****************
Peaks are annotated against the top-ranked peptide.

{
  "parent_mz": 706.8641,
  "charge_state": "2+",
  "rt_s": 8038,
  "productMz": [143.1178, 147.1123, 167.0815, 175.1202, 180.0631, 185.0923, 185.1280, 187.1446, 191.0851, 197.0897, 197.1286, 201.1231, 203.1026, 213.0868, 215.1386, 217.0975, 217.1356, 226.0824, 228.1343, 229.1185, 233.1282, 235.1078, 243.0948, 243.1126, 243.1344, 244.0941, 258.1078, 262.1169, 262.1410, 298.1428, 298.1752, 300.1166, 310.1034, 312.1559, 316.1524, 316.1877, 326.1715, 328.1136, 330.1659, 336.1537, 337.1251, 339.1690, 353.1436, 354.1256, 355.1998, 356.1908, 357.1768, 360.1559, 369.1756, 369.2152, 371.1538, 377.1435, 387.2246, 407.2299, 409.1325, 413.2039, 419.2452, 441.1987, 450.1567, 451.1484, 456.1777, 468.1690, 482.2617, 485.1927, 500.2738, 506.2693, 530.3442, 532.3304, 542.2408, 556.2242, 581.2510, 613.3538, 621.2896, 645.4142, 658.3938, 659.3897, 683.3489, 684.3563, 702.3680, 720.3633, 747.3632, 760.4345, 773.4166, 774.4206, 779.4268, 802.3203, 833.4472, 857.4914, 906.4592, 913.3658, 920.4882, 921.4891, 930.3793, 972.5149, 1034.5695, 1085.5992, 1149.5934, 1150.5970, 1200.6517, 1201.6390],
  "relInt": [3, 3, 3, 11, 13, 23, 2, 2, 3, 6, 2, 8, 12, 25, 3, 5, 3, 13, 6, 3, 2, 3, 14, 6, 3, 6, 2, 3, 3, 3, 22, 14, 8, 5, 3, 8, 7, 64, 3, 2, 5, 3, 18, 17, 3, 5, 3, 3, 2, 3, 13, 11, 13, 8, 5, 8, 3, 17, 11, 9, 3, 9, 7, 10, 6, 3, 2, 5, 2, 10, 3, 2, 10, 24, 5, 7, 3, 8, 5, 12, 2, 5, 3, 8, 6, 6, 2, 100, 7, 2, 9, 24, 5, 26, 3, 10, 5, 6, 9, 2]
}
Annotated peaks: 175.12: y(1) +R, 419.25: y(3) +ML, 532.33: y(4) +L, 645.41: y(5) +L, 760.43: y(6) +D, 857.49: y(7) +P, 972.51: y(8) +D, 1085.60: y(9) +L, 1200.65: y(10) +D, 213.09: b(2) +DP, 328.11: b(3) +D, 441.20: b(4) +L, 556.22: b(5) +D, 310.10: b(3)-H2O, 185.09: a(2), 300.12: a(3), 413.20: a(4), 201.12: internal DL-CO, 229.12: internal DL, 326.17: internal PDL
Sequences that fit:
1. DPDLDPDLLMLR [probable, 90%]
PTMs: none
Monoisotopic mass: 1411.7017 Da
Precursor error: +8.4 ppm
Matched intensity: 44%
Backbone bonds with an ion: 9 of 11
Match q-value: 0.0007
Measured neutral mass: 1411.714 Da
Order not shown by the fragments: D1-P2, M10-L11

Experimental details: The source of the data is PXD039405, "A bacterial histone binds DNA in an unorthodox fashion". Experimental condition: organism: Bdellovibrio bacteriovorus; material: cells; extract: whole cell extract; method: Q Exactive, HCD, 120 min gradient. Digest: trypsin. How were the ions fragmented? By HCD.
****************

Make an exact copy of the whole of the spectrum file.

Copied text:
Peaks are annotated against the top-ranked peptide.

{
  "parent_mz": 706.8641,
  "charge_state": "2+",
  "rt_s": 8038,
  "productMz": [143.1178, 147.1123, 167.0815, 175.1202, 180.0631, 185.0923, 185.1280, 187.1446, 191.0851, 197.0897, 197.1286, 201.1231, 203.1026, 213.0868, 215.1386, 217.0975, 217.1356, 226.0824, 228.1343, 229.1185, 233.1282, 235.1078, 243.0948, 243.1126, 243.1344, 244.0941, 258.1078, 262.1169, 262.1410, 298.1428, 298.1752, 300.1166, 310.1034, 312.1559, 316.1524, 316.1877, 326.1715, 328.1136, 330.1659, 336.1537, 337.1251, 339.1690, 353.1436, 354.1256, 355.1998, 356.1908, 357.1768, 360.1559, 369.1756, 369.2152, 371.1538, 377.1435, 387.2246, 407.2299, 409.1325, 413.2039, 419.2452, 441.1987, 450.1567, 451.1484, 456.1777, 468.1690, 482.2617, 485.1927, 500.2738, 506.2693, 530.3442, 532.3304, 542.2408, 556.2242, 581.2510, 613.3538, 621.2896, 645.4142, 658.3938, 659.3897, 683.3489, 684.3563, 702.3680, 720.3633, 747.3632, 760.4345, 773.4166, 774.4206, 779.4268, 802.3203, 833.4472, 857.4914, 906.4592, 913.3658, 920.4882, 921.4891, 930.3793, 972.5149, 1034.5695, 1085.5992, 1149.5934, 1150.5970, 1200.6517, 1201.6390],
  "relInt": [3, 3, 3, 11, 13, 23, 2, 2, 3, 6, 2, 8, 12, 25, 3, 5, 3, 13, 6, 3, 2, 3, 14, 6, 3, 6, 2, 3, 3, 3, 22, 14, 8, 5, 3, 8, 7, 64, 3, 2, 5, 3, 18, 17, 3, 5, 3, 3, 2, 3, 13, 11, 13, 8, 5, 8, 3, 17, 11, 9, 3, 9, 7, 10, 6, 3, 2, 5, 2, 10, 3, 2, 10, 24, 5, 7, 3, 8, 5, 12, 2, 5, 3, 8, 6, 6, 2, 100, 7, 2, 9, 24, 5, 26, 3, 10, 5, 6, 9, 2]
}
Annotated peaks: 175.12: y(1) +R, 419.25: y(3) +ML, 532.33: y(4) +L, 645.41: y(5) +L, 760.43: y(6) +D, 857.49: y(7) +P, 972.51: y(8) +D, 1085.60: y(9) +L, 1200.65: y(10) +D, 213.09: b(2) +DP, 328.11: b(3) +D, 441.20: b(4) +L, 556.22: b(5) +D, 310.10: b(3)-H2O, 185.09: a(2), 300.12: a(3), 413.20: a(4), 201.12: internal DL-CO, 229.12: internal DL, 326.17: internal PDL
Sequences that fit:
1. DPDLDPDLLMLR [probable, 90%]
PTMs: none
Monoisotopic mass: 1411.7017 Da
Precursor error: +8.4 ppm
Matched intensity: 44%
Backbone bonds with an ion: 9 of 11
Match q-value: 0.0007
Measured neutral mass: 1411.714 Da
Order not shown by the fragments: D1-P2, M10-L11

Experimental details: The source of the data is PXD039405, "A bacterial histone binds DNA in an unorthodox fashion". Experimental condition: organism: Bdellovibrio bacteriovorus; material: cells; extract: whole cell extract; method: Q Exactive, HCD, 120 min gradient. Digest: trypsin. How were the ions fragmented? By HCD.